Sports nutrition in practice: what are the scientific insights?

Summary of satellite symposium on sports nutrition at EFAD Conference

Nutrition and sports performance: what are the latest scientific insights and nutrition strategies which can make a difference to dietetic practice? On 29 and 30 September 2017 the annual conference of the European Federation of the Association of Dietitians took place in Rotterdam (The Netherlands). During the EFAD sports nutrition satellite symposium professor Emma Stevenson and professor Luc van Loon gave an overview of scientifically proven nutrition strategies for optimal performance and recovery.

Sports nutrition in practice: what are the scientific insights? 3On 29 and 30 September 2017 the annual EFAD Conference took place in Rotterdam (The Netherlands). With more than 400 dietitians from across Europe it was the perfect occasion to network, learn and discuss various nutrition topics, ranging from nutrition economics, social media, microbiotics, elderly nutrition to sports nutrition.

The FrieslandCampina Institute attended the EFAD conference and supported the satellite symposium on sports nutrition. Professor Emma Stevenson (Newcastle University) and Luc van Loon (Maastricht University) are both experts in the field of sports nutrition and presented convincing evidence that a well-balance diet, adapted to the specific individual athletes needs and exercise level can improve performance. However, as mentioned by van Loon, an optimal diet does not guarantee a winning performance, but without proper nutrition optimal performance will not be achieved! There is a place for supplements, but a food first food approach is preferred. (Sports)dietitians and nutritionists can encourage athletes to incorporate good nutrition practices into their training plans. For an optimal nutrition strategy type, frequency, duration and intensity of the exercise need to be taken into account and dietary advice individualised to the athlete’s personal requirements.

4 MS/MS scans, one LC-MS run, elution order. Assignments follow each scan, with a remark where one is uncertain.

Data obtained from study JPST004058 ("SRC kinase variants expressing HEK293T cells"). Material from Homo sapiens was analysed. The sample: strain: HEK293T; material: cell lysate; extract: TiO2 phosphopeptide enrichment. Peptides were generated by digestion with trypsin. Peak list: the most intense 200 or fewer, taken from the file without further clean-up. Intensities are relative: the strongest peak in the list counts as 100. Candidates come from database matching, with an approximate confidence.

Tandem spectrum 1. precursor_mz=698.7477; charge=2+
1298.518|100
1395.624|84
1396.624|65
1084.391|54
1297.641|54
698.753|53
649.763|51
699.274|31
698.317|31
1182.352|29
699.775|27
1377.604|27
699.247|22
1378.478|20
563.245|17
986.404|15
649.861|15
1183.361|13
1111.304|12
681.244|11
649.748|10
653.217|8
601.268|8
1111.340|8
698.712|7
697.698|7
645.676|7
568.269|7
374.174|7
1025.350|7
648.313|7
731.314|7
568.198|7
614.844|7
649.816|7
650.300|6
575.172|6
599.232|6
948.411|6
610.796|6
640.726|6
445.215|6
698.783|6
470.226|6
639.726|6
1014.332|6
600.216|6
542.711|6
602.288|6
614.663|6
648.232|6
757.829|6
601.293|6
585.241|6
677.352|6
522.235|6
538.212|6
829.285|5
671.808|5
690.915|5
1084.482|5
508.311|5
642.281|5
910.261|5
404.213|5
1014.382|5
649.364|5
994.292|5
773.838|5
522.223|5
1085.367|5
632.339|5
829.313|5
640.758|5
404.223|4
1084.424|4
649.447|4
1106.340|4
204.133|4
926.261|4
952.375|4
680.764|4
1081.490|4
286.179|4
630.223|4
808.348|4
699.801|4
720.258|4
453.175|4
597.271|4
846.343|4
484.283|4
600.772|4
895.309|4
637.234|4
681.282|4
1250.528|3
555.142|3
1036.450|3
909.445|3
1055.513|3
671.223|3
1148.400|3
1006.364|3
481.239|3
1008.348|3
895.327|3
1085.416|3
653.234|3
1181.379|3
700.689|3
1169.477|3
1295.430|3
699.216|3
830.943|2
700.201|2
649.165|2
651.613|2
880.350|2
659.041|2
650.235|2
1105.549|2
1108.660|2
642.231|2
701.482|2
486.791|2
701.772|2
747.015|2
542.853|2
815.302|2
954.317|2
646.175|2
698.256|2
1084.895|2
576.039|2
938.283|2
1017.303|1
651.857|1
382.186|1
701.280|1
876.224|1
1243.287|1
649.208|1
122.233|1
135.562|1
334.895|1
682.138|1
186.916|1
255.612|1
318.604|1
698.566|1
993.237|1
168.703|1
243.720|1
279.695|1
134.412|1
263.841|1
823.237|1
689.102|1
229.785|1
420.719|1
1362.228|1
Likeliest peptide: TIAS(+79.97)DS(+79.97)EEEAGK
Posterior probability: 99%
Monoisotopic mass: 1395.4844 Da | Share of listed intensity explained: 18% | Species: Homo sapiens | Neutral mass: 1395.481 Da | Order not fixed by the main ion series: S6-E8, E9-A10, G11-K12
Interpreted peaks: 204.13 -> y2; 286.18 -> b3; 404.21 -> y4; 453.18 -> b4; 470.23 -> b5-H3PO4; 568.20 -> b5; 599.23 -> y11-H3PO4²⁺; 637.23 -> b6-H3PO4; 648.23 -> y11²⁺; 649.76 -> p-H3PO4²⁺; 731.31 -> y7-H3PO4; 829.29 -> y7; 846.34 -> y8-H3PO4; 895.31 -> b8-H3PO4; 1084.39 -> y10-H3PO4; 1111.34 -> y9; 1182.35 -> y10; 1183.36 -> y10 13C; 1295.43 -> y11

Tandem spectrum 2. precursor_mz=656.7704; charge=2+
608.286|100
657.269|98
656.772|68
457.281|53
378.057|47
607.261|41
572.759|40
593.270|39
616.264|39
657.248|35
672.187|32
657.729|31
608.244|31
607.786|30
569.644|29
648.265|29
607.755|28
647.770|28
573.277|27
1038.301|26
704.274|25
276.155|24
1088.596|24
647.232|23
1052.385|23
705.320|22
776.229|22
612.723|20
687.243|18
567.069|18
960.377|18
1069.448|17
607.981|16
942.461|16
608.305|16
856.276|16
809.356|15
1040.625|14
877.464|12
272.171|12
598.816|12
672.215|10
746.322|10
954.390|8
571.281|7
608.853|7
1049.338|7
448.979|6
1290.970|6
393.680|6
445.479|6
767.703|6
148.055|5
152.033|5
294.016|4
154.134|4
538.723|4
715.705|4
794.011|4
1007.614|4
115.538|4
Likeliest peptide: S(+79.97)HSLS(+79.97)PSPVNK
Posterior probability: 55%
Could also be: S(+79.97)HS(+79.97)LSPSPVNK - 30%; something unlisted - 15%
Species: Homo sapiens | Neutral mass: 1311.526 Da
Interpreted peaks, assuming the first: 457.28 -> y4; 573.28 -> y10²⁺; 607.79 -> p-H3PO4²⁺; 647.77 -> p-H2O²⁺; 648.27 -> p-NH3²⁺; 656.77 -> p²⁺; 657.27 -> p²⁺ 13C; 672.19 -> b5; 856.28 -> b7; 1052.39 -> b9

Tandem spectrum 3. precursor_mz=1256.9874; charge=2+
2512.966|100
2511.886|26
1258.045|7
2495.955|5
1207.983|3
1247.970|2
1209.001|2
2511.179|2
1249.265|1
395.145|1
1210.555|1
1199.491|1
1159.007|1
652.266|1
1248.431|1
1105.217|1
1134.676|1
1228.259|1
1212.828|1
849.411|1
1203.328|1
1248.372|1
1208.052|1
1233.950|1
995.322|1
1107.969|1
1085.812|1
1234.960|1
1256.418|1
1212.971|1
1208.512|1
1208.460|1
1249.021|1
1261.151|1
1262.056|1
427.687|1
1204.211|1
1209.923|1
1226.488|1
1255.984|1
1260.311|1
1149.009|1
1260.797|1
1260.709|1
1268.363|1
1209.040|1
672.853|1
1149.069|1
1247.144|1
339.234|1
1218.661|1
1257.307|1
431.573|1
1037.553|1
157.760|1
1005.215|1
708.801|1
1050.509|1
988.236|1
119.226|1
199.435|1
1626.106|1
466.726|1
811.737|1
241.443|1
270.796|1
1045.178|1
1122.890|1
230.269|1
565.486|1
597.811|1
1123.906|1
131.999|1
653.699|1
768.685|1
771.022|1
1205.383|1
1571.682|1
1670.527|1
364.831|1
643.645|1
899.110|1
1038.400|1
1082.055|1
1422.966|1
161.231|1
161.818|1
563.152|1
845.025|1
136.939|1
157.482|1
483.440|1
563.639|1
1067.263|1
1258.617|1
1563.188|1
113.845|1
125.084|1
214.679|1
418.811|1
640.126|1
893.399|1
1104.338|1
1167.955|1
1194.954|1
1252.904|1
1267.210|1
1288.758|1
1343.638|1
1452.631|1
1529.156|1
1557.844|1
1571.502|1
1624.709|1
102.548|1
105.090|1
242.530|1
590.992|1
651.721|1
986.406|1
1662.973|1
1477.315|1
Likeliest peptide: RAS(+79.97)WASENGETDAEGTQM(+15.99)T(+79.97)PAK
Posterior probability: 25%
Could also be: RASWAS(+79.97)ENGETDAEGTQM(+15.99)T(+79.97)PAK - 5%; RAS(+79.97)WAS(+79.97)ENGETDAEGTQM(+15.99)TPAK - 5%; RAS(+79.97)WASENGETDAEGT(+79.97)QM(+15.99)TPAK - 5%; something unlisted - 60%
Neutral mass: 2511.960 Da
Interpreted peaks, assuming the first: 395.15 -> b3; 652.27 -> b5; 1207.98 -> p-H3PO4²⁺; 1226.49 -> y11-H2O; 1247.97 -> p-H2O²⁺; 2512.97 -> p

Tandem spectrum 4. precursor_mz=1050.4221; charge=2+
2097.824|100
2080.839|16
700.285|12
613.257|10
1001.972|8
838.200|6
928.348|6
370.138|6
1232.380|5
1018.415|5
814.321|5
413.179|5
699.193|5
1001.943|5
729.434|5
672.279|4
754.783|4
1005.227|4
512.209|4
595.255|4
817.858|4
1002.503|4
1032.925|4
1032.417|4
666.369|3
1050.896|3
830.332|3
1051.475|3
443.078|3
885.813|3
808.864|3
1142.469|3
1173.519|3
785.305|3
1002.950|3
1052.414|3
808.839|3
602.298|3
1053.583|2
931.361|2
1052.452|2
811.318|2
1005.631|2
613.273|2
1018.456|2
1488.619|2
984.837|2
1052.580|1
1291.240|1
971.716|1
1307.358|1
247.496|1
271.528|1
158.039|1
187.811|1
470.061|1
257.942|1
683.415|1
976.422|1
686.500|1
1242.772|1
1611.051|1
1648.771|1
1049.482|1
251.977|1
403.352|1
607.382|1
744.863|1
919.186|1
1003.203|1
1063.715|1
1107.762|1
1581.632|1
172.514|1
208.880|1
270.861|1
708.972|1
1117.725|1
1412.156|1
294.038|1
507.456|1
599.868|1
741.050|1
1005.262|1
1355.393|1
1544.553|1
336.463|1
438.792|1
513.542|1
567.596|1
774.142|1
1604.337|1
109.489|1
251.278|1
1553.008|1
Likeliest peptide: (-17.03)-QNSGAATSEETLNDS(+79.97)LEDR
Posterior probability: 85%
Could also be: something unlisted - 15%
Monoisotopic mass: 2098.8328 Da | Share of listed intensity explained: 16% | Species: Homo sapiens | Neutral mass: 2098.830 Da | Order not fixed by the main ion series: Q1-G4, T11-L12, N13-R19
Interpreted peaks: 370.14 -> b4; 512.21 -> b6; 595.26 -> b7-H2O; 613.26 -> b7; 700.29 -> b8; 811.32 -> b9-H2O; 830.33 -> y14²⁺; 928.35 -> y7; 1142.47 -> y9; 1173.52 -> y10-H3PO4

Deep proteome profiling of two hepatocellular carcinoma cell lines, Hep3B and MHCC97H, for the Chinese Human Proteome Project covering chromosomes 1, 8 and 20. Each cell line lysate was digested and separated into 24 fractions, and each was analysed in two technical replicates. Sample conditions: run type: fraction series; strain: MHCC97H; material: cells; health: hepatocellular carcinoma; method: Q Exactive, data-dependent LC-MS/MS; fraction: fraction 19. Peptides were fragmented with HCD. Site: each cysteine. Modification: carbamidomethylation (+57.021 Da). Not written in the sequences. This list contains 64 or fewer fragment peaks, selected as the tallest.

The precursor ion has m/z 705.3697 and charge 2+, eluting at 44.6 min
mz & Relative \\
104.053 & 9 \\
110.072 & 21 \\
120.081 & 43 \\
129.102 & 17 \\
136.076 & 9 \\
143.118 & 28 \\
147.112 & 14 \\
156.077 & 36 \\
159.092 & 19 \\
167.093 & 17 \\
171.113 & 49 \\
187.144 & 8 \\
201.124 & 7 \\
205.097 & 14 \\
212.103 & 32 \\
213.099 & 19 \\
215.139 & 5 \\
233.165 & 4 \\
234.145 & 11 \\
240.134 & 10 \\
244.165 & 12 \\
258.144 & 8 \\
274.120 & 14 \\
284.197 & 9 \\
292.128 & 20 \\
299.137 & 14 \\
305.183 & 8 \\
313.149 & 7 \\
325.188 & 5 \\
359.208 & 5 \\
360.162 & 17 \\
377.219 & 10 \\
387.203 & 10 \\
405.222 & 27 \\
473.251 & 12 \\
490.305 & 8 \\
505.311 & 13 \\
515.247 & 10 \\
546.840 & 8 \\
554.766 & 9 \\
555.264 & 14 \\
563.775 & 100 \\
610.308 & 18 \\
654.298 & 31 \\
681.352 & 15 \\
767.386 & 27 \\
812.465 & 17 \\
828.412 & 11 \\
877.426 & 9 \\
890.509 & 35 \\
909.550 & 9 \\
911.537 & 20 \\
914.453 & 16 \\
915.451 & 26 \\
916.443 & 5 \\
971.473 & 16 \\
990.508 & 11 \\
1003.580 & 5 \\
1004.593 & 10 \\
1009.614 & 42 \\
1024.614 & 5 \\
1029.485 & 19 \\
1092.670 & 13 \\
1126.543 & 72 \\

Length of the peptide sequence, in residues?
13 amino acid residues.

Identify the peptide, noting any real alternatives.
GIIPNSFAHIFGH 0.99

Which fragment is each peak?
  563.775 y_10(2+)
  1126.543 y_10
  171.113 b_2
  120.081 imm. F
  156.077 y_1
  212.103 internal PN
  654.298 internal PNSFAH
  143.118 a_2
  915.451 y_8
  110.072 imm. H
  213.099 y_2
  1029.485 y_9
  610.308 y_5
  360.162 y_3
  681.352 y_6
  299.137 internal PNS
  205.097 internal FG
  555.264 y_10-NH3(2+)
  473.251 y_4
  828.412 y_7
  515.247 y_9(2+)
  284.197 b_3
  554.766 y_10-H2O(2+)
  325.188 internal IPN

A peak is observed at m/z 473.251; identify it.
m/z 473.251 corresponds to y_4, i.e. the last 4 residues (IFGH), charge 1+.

Fuelling performance

During metabolism of carbohydrates in the muscle cells more energy is released per time unit than from metabolism of fats. Carbohydrates are referred to as a ‘fast’ fuel and fats a ‘slow’ fuel. During low intensity exercise, energy is supplied by both carbohydrates and fats, whereas during more intense exercise a higher proportion of energy is supplied by carbohydrates. Only 3% of the body’s energy is stored as a carbohydrate. The body stores of carbohydrate could be a limiting factor for performance. Optimizing glycogen stores before exercise is therefore necessary for exercise lasting longer than 1 hour. Increasing carbohydrate intake towards 75% of the total energy intake (en%) is recommended. Carbohydrate intake during exercise can help spare muscle glycogen and allow exercise to continue for a longer time and/or at a higher intensity. The necessary amount of carbohydrate depends on duration of the exercise, intensity and the climate. A recent report of The American College of Sports Nutrition includes all the current recommendations on the optimal intake of carbohydrate.

Recovery

Generally, post-exercise nutrition includes fluid replenishment, carbohydrates to restore muscle glycogen and protein to support muscle protein synthesis. Professor Stevenson and van Loon gave an overview of post-exercise nutrition strategies for endurance and resistance exercise.